I cannot recommend too highly John Kiszely’s book: Anatomy of a Campaign: The British Fiasco in Norway, 1940.   This is a great book that anyone interested in modern strategy and military affairs will find interesting.  It also casts a contrasting light on the popular view of 1940 influenced by films about Dunkirk and Churchll.

On Tuesday, at RUSI, he received the Duke of Wellington Award for the best military history work of the year. This is a military history, but with a specific purpose.  The work was inspired by his time at the Higher Command and Staff College for a study of a campaign as a whole, and that the Norway Campaign which ended in a defeat might offer more lessons than a success. In his book he dissects the campaign from policy decisions in cabinet through to the events on the ground and on the waves.

It should be a valuable case study for anyone with an interest in business or political strategy. While written for the general reader, John Kiszely explores causality and the interplay between the personalities and institutional cultures of the organisations that took part.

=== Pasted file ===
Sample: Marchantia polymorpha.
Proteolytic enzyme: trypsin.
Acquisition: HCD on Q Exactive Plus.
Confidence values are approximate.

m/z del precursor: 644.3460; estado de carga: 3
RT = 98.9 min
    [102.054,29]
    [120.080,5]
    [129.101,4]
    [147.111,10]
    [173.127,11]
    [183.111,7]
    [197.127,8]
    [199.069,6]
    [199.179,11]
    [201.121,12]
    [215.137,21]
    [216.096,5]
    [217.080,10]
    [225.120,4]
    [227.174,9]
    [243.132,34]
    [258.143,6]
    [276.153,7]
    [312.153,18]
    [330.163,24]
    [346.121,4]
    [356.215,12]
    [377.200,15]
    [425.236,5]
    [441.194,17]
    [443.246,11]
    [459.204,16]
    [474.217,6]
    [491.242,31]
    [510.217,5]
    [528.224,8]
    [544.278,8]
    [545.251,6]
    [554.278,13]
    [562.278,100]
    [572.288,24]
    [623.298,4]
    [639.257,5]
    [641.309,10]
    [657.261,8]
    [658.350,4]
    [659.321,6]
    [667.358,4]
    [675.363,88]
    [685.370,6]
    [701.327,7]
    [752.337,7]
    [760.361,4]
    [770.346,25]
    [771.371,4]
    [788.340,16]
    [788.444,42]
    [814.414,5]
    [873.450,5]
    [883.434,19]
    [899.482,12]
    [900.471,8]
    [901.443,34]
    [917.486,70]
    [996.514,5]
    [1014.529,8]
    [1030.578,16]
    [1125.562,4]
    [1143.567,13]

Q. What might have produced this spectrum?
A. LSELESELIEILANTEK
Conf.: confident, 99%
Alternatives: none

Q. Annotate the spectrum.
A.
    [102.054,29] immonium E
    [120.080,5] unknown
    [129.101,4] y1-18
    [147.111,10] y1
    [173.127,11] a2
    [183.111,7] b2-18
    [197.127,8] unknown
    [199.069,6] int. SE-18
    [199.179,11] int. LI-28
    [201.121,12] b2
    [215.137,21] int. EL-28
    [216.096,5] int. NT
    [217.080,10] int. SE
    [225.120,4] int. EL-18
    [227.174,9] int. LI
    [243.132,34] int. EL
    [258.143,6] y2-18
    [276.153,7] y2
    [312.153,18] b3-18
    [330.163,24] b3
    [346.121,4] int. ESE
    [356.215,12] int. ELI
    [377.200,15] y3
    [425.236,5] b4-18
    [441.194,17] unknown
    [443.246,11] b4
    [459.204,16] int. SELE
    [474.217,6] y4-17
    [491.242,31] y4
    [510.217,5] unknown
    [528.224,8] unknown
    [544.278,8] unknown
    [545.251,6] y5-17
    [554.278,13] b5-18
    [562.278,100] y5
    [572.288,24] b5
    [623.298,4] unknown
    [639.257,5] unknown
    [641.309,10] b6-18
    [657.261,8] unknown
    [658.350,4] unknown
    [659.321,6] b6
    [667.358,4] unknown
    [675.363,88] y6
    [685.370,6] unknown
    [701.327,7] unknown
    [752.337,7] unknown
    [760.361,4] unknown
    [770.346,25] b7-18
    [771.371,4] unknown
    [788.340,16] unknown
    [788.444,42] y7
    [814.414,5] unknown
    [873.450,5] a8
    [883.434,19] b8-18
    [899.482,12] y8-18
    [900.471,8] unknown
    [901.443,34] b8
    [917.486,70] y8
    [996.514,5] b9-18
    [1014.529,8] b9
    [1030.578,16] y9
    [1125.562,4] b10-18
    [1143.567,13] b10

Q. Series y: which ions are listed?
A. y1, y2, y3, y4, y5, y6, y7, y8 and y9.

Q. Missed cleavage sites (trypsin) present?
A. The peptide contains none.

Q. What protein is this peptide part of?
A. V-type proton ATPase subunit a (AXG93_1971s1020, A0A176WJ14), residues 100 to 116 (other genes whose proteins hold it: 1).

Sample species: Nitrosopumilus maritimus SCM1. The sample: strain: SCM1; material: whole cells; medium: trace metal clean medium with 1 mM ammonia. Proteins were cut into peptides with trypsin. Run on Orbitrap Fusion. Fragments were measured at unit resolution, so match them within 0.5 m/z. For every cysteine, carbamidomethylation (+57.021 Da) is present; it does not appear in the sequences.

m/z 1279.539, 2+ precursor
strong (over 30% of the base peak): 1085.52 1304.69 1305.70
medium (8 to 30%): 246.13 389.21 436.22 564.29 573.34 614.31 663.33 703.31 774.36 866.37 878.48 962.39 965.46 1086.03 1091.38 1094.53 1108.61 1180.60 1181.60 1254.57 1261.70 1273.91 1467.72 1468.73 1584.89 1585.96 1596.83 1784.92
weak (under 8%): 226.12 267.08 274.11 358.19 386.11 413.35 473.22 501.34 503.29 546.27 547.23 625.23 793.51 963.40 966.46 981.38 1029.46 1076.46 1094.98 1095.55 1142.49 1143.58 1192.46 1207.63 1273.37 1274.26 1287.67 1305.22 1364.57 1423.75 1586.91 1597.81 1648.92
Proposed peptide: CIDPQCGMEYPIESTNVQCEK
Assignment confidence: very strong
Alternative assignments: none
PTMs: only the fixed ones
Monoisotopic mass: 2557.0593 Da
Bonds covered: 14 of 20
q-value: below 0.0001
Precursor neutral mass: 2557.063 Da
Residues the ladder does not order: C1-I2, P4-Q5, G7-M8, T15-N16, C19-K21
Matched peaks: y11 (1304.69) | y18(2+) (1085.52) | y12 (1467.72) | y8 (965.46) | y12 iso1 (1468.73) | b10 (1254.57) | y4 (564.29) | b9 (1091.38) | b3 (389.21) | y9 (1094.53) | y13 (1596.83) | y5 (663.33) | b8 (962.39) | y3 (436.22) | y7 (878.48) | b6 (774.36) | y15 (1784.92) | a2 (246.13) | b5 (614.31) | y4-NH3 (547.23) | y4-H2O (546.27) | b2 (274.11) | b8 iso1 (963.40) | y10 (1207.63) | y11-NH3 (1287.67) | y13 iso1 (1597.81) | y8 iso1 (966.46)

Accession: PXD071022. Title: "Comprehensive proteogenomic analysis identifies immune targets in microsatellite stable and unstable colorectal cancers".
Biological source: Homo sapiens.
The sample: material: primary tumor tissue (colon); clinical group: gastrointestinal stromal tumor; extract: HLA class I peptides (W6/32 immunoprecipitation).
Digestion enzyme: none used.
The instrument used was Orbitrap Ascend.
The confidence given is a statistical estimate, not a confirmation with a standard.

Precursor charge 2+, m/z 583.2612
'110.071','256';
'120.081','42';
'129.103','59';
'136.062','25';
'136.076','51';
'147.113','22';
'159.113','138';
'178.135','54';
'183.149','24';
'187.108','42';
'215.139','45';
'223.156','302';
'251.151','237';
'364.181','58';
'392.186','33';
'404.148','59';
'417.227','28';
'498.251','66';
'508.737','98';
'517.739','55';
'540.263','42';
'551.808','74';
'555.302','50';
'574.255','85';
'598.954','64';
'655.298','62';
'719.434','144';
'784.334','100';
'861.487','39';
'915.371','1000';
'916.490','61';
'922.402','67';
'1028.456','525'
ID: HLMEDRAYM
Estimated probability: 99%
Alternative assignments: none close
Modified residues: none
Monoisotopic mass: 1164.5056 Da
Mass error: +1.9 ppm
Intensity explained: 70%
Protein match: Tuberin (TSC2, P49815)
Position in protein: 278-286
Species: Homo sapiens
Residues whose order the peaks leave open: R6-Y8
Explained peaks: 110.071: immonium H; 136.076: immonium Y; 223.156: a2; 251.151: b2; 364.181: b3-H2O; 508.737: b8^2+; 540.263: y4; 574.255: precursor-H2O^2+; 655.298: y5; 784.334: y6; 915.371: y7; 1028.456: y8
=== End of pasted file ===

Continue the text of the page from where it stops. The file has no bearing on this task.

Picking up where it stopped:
For anyone with an interest in the events of 1940, it adds sharp critical insight to the state of Britain’s armed forces and leadership. This pulls no patriotic punches. The frank admission that companies of Guardsmen ran away must have been painful to document. The book is an essential sobering complement to the sometimes public smugness about 1940 Dunkirk and Churchill.

It is a cautionary tale about military intervention and compulsory reading for anyone advocating that something must be done about some international crisis.  It is well written without labouring points or underlining obvious lessons, there is much that is familiar from recent history.  A divided cabinet. Public opinion demanding action. Institutions barely fit for purpose. It is also an object lesson about the longer view.  The OP asked how much damage did the occupation of Norway do in the long term to the allied cause.  The answer was probably very little: indeed, the German naval losses may have saved Britain from the Germans attempting an invasion the same year.

Its published by Cambridge University Press £28.00

 

From the Beachhead to Belsen: The Humanitarian Mission of 113 Light AA Regiment RA

Belsen-survivors3What did you do in the war daddy? Gunners from 113 Light Anti Aircraft Regiment could truthfully answer – “We helped to save tens of thousands of lives.”